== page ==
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Justice in ConflictThe Effects of the International Criminal Court’s Interventions on Ending Wars and Building Peace$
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Mark Kersten

Print publication date: 2016

Print ISBN-13: 9780198777144

Published to Oxford Scholarship Online: August 2016

DOI: 10.1093/acprof:oso/9780198777144.001.0001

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PRINTED FROM OXFORD SCHOLARSHIP ONLINE (oxford.universitypressscholarship.com). (c) Copyright Oxford University Press, 2020. All Rights Reserved. An individual user may print out a PDF of a single chapter of a monograph in OSO for personal use. date: 19 October 2020

Justice in Conflict

Justice in Conflict

Chapter:
(p.1) 1 Justice in Conflict
Source:
Justice in Conflict
Author(s):

Mark Kersten

Publisher:
Oxford University Press
DOI:10.1093/acprof:oso/9780198777144.003.0001

This introductory chapter sets out the aims and subject matter of the book. In the first section, it offers a brief outline of the emergence and development of the ‘peace versus justice’ debate, observing that the debate has become the dominant framing of ICC interventions into ongoing conflicts. The chapter then demonstrates how the ICC was made—and is structured—to intervene in active and ongoing conflicts and has been directed to by individual states and the UN Security Council. The third section addresses the research questions and research design that drove the research behind the book. In the fourth section, the subsequent chapters of the book are briefly outlined. The chapter concludes with a discussion of the book’s overall goals and contributions.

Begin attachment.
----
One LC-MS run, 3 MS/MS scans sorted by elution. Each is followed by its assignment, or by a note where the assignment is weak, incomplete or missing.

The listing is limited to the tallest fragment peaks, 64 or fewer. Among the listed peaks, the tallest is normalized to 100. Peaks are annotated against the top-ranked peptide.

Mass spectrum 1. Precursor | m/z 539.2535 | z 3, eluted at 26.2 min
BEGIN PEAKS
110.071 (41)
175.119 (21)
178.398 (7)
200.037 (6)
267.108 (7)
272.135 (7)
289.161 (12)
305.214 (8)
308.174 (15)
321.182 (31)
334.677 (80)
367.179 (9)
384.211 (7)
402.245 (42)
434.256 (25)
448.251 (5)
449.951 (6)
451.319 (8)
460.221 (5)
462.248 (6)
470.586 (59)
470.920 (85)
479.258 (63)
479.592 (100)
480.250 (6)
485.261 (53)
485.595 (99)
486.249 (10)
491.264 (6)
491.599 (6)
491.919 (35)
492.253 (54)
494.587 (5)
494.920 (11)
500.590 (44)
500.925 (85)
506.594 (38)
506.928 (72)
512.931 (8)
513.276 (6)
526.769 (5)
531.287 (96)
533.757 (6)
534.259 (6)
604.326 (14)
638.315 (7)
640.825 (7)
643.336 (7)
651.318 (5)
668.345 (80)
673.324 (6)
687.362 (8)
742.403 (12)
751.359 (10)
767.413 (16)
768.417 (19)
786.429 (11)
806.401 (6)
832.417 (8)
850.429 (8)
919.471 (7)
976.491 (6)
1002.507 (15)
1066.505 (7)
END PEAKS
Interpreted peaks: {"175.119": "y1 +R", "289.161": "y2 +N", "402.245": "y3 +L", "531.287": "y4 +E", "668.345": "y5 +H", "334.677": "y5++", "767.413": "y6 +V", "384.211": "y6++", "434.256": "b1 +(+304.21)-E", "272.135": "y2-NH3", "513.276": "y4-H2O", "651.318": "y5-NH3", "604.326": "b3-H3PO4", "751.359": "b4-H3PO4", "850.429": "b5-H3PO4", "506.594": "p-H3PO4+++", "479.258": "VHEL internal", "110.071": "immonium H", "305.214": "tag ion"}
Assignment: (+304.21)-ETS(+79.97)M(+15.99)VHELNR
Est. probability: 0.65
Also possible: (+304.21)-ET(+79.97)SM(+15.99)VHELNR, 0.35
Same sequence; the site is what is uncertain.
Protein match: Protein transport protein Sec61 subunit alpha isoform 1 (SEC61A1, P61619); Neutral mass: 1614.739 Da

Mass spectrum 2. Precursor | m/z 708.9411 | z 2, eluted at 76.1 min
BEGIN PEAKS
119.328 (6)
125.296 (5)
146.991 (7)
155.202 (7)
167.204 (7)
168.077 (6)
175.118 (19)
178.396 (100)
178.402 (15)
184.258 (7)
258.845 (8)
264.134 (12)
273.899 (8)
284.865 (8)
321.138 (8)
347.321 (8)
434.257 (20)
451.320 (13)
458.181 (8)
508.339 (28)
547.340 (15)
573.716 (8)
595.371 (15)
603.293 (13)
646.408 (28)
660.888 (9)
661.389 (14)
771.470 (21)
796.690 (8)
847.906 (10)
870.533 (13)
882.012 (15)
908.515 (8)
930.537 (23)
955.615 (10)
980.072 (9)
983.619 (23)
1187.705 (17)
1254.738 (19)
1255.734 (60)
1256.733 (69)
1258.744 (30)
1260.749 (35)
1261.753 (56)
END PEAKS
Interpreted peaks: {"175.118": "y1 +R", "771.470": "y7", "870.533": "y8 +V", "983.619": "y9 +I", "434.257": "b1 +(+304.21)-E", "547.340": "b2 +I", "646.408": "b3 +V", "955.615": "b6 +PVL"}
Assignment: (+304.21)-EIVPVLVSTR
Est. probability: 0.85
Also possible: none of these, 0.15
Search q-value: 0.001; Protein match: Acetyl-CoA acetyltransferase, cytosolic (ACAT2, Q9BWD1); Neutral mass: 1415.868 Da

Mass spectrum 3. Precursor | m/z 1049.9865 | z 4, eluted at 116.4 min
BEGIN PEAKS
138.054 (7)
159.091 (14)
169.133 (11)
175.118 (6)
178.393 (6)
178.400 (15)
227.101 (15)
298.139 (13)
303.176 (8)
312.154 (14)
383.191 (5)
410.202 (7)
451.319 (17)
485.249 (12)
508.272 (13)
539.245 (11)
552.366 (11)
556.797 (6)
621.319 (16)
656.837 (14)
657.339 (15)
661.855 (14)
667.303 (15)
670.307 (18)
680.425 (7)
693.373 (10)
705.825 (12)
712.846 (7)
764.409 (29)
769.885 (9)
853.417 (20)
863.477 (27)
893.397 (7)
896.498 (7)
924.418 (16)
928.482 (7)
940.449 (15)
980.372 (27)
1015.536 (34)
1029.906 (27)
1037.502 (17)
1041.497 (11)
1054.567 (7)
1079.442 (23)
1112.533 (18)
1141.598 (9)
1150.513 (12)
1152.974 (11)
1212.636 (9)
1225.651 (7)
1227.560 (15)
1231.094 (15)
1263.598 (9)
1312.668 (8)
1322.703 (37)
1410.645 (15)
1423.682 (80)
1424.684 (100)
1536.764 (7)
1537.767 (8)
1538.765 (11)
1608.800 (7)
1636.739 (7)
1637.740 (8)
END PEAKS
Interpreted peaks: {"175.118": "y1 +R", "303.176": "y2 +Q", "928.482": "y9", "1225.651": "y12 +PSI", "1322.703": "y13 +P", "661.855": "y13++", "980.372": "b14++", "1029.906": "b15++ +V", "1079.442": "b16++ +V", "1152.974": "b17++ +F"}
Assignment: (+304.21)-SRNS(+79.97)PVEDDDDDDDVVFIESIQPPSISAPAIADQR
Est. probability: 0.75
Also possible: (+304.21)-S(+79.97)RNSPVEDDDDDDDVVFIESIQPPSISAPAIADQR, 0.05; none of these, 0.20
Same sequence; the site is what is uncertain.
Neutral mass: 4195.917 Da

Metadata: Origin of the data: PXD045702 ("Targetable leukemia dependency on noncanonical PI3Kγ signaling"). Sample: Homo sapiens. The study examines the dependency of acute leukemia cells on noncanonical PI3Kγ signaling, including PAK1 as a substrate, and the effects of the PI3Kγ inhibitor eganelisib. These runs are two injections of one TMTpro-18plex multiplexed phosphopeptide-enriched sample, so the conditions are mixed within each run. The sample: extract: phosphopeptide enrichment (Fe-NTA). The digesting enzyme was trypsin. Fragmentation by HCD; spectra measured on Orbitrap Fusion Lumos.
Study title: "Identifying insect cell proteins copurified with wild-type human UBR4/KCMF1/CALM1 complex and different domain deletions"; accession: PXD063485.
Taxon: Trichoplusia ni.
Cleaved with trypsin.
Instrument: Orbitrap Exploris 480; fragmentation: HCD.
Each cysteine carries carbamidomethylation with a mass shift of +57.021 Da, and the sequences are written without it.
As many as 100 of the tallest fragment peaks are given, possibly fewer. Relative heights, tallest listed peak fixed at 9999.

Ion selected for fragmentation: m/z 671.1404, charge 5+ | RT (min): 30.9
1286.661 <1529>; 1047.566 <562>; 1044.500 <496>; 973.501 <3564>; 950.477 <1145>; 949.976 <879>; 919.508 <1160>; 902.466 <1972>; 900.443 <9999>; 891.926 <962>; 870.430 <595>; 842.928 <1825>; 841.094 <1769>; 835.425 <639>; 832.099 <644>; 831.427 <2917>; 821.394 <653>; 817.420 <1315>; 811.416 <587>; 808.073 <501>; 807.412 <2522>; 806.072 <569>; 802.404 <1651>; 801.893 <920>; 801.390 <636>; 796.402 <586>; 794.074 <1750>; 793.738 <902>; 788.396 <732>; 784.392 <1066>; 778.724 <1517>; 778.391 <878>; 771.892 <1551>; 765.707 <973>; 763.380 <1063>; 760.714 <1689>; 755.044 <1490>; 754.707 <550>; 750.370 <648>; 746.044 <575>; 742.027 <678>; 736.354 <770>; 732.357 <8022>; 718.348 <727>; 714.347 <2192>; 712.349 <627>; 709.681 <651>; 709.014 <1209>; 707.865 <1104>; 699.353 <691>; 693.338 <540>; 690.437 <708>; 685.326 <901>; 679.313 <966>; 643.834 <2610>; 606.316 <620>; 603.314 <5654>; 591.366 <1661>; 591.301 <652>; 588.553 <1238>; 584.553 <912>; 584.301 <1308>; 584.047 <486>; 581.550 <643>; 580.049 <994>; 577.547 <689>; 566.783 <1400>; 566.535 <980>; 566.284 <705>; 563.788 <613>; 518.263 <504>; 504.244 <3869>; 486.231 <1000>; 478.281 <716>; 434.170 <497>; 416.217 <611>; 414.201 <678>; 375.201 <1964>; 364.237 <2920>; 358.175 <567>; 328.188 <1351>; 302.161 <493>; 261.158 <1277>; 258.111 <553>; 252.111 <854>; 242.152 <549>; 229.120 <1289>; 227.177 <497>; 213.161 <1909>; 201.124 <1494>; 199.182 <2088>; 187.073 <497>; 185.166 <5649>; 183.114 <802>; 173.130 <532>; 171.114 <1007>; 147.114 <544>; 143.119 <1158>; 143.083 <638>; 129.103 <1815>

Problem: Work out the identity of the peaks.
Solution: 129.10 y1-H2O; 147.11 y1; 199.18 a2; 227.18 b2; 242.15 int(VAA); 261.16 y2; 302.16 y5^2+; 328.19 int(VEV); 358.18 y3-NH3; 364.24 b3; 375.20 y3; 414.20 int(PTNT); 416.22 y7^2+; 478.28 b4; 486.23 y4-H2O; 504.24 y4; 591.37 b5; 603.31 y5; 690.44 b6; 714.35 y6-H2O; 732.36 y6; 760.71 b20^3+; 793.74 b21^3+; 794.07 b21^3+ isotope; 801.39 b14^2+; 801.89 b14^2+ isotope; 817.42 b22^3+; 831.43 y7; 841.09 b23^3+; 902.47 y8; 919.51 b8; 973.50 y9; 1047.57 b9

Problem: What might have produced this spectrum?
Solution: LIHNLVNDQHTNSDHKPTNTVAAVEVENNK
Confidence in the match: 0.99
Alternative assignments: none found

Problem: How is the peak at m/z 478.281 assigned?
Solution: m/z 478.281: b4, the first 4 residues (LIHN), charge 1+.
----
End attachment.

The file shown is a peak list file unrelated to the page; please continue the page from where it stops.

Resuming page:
Keywords:   International Criminal Court, International criminal justice, conflict resolution, peace negotiations, peace processes, Libya, Libyan Revolution, Uganda, northern Uganda, Lord’s Resistance Army, Muammar Gaddafi, Joseph Kony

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